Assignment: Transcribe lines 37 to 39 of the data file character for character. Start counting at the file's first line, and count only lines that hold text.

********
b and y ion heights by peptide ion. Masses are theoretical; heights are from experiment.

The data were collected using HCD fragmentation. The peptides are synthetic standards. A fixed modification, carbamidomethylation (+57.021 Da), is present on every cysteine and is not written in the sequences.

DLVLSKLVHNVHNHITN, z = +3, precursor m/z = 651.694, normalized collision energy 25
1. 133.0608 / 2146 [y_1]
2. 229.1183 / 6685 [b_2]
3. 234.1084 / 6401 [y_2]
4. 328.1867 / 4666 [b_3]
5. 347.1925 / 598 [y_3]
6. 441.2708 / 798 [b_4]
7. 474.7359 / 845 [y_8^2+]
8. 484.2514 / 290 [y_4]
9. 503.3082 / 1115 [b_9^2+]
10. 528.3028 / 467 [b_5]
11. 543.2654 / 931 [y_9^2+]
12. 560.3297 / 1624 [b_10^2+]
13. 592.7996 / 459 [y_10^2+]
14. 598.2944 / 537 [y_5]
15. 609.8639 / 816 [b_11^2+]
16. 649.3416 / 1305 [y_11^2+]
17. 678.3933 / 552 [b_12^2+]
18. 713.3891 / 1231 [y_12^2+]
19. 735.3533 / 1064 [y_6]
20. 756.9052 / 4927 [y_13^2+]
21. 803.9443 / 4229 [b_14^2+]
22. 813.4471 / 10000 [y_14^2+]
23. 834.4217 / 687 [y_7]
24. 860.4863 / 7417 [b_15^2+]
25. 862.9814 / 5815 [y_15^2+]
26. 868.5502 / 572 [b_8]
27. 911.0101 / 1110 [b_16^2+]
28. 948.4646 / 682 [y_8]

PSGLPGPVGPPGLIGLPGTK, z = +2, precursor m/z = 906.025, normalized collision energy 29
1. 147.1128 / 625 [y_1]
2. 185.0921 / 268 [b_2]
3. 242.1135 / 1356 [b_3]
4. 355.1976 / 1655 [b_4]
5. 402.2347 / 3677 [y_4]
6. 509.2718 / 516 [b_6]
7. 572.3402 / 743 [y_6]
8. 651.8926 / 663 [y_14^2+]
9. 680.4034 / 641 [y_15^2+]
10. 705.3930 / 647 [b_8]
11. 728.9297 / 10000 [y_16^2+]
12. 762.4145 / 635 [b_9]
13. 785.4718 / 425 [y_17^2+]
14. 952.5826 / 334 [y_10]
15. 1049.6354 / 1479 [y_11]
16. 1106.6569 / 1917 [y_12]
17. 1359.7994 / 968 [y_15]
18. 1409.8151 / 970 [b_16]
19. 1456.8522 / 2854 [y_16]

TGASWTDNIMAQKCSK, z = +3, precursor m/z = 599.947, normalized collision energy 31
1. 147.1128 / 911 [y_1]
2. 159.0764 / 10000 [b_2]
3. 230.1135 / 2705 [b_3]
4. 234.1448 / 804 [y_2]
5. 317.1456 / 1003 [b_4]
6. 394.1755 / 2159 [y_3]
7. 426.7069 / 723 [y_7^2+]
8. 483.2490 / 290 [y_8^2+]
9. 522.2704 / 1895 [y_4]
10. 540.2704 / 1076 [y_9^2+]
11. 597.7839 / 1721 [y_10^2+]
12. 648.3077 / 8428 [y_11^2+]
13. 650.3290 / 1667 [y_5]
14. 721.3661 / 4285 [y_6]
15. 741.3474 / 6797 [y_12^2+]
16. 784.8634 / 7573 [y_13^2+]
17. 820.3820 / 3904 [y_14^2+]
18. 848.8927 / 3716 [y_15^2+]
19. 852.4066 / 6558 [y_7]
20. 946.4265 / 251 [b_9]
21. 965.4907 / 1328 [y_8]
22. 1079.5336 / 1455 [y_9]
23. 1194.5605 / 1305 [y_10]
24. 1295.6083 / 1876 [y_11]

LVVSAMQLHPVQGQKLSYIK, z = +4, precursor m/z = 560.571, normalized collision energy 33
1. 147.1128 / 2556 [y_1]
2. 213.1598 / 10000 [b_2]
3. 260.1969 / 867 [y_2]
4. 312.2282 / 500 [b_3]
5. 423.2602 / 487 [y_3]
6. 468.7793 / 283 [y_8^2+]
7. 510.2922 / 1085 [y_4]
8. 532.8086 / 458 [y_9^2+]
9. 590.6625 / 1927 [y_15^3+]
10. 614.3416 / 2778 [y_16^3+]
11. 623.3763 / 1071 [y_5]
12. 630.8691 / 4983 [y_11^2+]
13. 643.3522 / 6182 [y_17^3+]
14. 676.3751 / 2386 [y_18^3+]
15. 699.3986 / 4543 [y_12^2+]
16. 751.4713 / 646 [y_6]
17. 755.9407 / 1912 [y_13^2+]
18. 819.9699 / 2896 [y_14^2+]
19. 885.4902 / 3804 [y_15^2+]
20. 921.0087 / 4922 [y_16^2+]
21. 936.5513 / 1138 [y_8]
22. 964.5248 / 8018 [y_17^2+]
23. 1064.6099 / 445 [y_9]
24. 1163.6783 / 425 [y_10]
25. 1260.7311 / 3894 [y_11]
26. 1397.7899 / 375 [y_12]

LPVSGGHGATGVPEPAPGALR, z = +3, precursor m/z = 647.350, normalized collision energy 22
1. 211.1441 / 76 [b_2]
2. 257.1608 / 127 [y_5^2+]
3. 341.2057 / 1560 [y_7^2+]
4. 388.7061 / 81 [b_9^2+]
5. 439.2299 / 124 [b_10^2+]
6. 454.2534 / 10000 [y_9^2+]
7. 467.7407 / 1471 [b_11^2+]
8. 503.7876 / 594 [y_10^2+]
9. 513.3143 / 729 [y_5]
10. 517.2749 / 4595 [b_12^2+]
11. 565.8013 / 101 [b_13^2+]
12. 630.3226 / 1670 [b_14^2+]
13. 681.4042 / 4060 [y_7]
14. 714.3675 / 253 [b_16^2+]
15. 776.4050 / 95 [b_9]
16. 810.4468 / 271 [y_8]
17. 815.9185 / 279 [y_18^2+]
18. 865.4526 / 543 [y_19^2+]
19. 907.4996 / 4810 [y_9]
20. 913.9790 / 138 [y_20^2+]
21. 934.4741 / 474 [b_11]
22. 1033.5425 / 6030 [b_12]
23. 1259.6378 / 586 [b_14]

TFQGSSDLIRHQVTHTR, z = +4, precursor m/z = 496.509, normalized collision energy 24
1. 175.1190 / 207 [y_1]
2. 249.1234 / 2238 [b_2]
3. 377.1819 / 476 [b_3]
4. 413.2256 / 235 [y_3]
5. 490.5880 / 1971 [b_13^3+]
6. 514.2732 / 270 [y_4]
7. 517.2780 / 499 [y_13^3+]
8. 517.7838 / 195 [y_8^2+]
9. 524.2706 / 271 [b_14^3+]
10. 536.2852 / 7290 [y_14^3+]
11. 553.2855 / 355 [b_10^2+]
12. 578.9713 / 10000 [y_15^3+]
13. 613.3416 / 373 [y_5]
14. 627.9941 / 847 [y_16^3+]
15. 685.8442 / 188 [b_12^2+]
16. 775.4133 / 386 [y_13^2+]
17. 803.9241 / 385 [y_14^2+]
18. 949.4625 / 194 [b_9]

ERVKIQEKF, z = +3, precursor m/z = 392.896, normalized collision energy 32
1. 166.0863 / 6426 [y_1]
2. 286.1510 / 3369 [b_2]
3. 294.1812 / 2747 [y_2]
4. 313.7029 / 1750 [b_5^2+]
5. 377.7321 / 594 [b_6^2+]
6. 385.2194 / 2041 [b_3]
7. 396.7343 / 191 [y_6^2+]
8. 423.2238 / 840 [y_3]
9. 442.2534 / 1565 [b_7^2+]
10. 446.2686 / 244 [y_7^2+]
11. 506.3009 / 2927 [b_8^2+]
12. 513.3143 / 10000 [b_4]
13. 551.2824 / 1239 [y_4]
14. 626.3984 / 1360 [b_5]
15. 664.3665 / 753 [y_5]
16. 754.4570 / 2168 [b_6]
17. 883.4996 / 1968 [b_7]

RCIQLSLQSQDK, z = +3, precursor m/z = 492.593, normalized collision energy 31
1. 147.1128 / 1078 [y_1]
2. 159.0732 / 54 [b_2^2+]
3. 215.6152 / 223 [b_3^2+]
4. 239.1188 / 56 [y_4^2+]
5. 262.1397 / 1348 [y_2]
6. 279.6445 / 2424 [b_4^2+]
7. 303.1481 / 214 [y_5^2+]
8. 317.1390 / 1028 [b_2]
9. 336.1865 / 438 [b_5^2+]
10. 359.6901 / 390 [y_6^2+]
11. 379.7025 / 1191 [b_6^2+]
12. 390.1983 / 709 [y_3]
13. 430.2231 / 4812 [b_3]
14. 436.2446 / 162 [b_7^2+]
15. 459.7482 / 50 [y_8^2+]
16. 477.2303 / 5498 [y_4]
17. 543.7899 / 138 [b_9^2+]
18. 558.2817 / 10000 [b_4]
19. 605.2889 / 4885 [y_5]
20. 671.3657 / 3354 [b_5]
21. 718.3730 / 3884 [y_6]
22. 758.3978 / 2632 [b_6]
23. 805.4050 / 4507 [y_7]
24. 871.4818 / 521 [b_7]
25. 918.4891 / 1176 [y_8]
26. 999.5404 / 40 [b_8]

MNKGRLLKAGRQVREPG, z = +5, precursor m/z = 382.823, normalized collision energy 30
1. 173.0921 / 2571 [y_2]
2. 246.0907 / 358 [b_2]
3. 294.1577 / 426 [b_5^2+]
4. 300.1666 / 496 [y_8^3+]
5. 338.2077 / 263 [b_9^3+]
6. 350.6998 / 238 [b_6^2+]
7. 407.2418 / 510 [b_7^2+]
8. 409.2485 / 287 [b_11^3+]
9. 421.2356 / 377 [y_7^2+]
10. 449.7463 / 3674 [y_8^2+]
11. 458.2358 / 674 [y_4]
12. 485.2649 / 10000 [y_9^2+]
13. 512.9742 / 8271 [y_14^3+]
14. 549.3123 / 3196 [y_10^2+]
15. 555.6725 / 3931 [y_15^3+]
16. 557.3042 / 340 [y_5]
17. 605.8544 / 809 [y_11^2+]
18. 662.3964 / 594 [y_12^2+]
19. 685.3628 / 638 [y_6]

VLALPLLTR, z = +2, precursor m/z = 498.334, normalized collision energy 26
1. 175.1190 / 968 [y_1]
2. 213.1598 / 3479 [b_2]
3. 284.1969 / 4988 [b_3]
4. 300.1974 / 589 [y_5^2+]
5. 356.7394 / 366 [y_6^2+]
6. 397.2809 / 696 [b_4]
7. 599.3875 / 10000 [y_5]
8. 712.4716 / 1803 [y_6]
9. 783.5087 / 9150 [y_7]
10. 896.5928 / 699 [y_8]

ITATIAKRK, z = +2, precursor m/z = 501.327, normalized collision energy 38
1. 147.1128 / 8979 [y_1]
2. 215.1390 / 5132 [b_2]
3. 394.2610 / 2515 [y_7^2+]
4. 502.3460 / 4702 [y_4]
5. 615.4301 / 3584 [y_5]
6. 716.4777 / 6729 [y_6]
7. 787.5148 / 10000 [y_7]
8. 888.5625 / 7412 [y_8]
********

5. 402.2347 / 3677 [y_4]
6. 509.2718 / 516 [b_6]
7. 572.3402 / 743 [y_6]